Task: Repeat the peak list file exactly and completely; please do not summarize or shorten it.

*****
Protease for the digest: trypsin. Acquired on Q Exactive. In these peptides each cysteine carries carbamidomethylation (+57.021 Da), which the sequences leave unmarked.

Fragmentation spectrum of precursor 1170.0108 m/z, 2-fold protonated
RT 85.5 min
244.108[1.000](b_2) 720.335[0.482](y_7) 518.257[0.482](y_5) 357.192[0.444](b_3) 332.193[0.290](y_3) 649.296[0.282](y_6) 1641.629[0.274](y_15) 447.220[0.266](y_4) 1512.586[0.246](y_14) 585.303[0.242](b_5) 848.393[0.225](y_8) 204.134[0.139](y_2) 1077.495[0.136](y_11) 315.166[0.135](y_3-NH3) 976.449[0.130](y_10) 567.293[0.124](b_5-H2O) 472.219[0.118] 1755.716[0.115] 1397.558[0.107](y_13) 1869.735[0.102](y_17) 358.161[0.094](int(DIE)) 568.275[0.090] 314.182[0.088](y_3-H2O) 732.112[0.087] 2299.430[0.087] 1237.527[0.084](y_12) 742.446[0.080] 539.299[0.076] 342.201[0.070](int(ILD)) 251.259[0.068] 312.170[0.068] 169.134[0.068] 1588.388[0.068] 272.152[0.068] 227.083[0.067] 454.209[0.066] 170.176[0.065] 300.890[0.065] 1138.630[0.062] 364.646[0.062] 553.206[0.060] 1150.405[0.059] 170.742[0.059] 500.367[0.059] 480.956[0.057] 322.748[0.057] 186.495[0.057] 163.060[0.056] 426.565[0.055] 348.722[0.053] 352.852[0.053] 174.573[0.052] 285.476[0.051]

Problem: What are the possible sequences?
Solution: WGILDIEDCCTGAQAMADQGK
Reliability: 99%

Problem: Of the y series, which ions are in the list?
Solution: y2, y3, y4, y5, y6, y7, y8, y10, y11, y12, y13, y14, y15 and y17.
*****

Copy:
Protease for the digest: trypsin. Acquired on Q Exactive. In these peptides each cysteine carries carbamidomethylation (+57.021 Da), which the sequences leave unmarked.

Fragmentation spectrum of precursor 1170.0108 m/z, 2-fold protonated
RT 85.5 min
244.108[1.000](b_2) 720.335[0.482](y_7) 518.257[0.482](y_5) 357.192[0.444](b_3) 332.193[0.290](y_3) 649.296[0.282](y_6) 1641.629[0.274](y_15) 447.220[0.266](y_4) 1512.586[0.246](y_14) 585.303[0.242](b_5) 848.393[0.225](y_8) 204.134[0.139](y_2) 1077.495[0.136](y_11) 315.166[0.135](y_3-NH3) 976.449[0.130](y_10) 567.293[0.124](b_5-H2O) 472.219[0.118] 1755.716[0.115] 1397.558[0.107](y_13) 1869.735[0.102](y_17) 358.161[0.094](int(DIE)) 568.275[0.090] 314.182[0.088](y_3-H2O) 732.112[0.087] 2299.430[0.087] 1237.527[0.084](y_12) 742.446[0.080] 539.299[0.076] 342.201[0.070](int(ILD)) 251.259[0.068] 312.170[0.068] 169.134[0.068] 1588.388[0.068] 272.152[0.068] 227.083[0.067] 454.209[0.066] 170.176[0.065] 300.890[0.065] 1138.630[0.062] 364.646[0.062] 553.206[0.060] 1150.405[0.059] 170.742[0.059] 500.367[0.059] 480.956[0.057] 322.748[0.057] 186.495[0.057] 163.060[0.056] 426.565[0.055] 348.722[0.053] 352.852[0.053] 174.573[0.052] 285.476[0.051]

Problem: What are the possible sequences?
Solution: WGILDIEDCCTGAQAMADQGK
Reliability: 99%

Problem: Of the y series, which ions are in the list?
Solution: y2, y3, y4, y5, y6, y7, y8, y10, y11, y12, y13, y14, y15 and y17.